Appetite and Energy Intake Responses to Acute Energy Deficits in Females versus Males

Nawal Alajmi, Kevin Deighton, James A. King, Alvaro Reischak-Oliveira, Lucy K. Wasse, Jenny Jones, Rachel L. Batterham, David J. Stensel*

*Corresponding author for this work

Research output: Contribution to journalArticlepeer-review

50 Citations (Scopus)


Purpose To explore whether compensatory responses to acute energy deficits induced by exercise or diet differ by sex. Methods In experiment one, 12 healthy women completed three 9-h trials (control, exercise-induced (Ex-Def) and food restriction-induced energy deficit (Food-Def)) with identical energy deficits being imposed in the Ex-Def (90-min run, ∼70% of VO2max) and Food-Def trials. In experiment two, 10 men and 10 women completed two 7-h trials (control and exercise). Sixty minutes of running (∼70% of VO2max) was performed at the beginning of the exercise trial. The participants rested throughout the remainder of the exercise trial and during the control trial. Appetite ratings, plasma concentrations of gut hormones, and ad libitum energy intake were assessed during main trials. Results In experiment one, an energy deficit of approximately 3500 kJ induced via food restriction increased appetite and food intake. These changes corresponded with heightened concentrations of plasma acylated ghrelin and lower peptide YY3-36. None of these compensatory responses were apparent when an equivalent energy deficit was induced by exercise. In experiment two, appetite ratings and plasma acylated ghrelin concentrations were lower in exercise than in control, but energy intake did not differ between trials. The appetite, acylated ghrelin, and energy intake response to exercise did not differ between men and women. Conclusions Women exhibit compensatory appetite, gut hormone, and food intake responses to acute energy restriction but not in response to an acute bout of exercise. Additionally, men and women seem to exhibit similar acylated ghrelin and PYY3-36 responses to exercise-induced energy deficits. These findings advance understanding regarding the interaction between exercise and energy homeostasis in women.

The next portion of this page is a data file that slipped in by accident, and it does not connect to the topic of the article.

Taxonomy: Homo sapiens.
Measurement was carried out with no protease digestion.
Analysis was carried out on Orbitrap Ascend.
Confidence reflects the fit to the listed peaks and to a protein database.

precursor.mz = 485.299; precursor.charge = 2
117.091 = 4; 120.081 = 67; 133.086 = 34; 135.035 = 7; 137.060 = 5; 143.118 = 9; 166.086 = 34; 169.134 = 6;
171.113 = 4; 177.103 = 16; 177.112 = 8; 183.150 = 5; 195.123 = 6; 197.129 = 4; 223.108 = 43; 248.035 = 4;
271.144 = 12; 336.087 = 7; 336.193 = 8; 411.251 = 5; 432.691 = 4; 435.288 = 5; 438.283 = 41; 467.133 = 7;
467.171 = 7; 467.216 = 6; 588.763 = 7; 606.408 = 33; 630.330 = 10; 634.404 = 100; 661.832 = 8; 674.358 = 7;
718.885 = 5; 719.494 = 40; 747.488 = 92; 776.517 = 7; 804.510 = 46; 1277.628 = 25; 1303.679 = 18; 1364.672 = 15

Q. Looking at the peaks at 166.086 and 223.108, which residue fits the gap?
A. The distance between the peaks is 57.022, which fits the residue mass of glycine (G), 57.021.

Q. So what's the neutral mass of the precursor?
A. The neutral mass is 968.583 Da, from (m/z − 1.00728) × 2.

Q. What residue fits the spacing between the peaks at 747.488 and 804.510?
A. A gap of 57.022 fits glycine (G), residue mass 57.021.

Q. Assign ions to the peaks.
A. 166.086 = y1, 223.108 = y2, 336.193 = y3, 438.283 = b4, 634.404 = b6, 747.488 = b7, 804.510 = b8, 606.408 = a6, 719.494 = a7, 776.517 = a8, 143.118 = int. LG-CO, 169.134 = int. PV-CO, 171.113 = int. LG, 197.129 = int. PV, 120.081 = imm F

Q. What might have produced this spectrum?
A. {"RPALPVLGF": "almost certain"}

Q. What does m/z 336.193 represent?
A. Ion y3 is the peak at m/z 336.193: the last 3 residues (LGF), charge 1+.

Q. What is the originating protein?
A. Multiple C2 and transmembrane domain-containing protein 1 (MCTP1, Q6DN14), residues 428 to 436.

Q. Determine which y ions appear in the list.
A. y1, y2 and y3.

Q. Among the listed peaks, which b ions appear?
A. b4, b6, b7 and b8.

Original languageEnglish
Pages (from-to)412-420
Number of pages9
JournalMedicine and Science in Sports and Exercise
Issue number3
Publication statusPublished - 2016 Mar 1
Externally publishedYes



ASJC Scopus subject areas

  • Medicine(all)


Dive into the research topics of 'Appetite and Energy Intake Responses to Acute Energy Deficits in Females versus Males'. Together they form a unique fingerprint.

Cite this